What do we mean by “Means of Grace”?

The Oxford American Dictionary defines the word “means” as “that by which a result is brought about.” Thus, the means of grace are channels by which God conveys His blessings to people. The Westminster Larger Catechism defines the means of grace as “The outward and ordinary means whereby Christ communicates to His Church the benefits of His mediation [i.e. death].”

To illustrate this think of a lawn or garden water hose. A hose is not special in itself, but it is the channel through which life-giving and refreshing water flows. So it is with the means of grace. In and of themselves they are not special, but are the avenues and channels through which God’s life-giving and refreshing blessings flow. Through the means of grace, God imparts strength, peace, comfort, instruction, direction, reproof, rebuke, joy and many other things that are needful for the Christian life. While the term “means of grace” is not found in the Bible, it is nevertheless a proper designation of that which is taught in the Bible. There are two types of means of grace: private and public. The rest of this study will deal with the different aspects of each type.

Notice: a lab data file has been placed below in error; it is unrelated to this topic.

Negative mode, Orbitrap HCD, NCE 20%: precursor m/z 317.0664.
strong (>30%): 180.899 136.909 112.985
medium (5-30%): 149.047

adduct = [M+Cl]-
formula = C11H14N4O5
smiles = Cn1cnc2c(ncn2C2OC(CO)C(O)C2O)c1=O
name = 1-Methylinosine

What are the Private Means of Grace?

The first private Means of Grace is Reading the Word of God.

God has given us a book in which He speaks to us. God no longer speaks in an audible voice, as in times past, but speaks to us through His Son (Hebrews 1:1-4). And His Son, Christ Jesus, speaks to us in the Holy Scriptures, the Bible. It is in the sacred pages of His Word that He speaks with a voice that can wake the dead and give life. The Holy Bible was written by holy men of God as they were inspired and moved along by the Holy Spirit. It is a perfect treasure of heavenly instruction and knowledge. God is its author, salvation its end, and truth without any mixture of error its content. The Bible principally teaches what people are to believe about God, and what duty God requires of them. It reveals the principles by which God will judge us and it is the supreme standard by which all human conduct, creeds, and opinions should be tried. Therefore, as J. C. Ryle says,